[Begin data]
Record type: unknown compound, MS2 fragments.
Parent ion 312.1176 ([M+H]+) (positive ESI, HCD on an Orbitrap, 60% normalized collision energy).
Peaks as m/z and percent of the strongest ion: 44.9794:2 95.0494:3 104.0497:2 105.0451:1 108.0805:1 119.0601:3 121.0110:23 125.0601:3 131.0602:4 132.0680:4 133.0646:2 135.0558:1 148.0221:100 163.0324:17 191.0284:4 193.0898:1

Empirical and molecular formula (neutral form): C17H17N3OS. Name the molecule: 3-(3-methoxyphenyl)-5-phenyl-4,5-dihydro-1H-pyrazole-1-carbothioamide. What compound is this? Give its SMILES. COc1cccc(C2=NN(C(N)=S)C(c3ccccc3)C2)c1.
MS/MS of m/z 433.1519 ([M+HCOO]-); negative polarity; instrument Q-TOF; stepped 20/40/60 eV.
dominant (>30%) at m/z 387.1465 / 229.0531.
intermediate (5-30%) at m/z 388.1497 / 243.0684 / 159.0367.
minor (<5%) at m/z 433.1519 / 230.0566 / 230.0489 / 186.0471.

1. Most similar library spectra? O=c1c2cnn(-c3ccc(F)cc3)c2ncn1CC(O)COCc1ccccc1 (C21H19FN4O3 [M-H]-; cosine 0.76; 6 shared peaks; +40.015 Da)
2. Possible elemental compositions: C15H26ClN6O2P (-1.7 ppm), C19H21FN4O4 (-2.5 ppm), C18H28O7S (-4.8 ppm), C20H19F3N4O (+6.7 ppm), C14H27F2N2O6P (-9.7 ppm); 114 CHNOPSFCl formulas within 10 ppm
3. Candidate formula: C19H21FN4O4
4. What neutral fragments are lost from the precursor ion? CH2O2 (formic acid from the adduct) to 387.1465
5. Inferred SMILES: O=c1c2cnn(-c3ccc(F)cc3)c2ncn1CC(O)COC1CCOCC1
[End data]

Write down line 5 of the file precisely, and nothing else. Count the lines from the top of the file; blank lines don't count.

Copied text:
MS/MS of m/z 433.1519 ([M+HCOO]-); negative polarity; instrument Q-TOF; stepped 20/40/60 eV.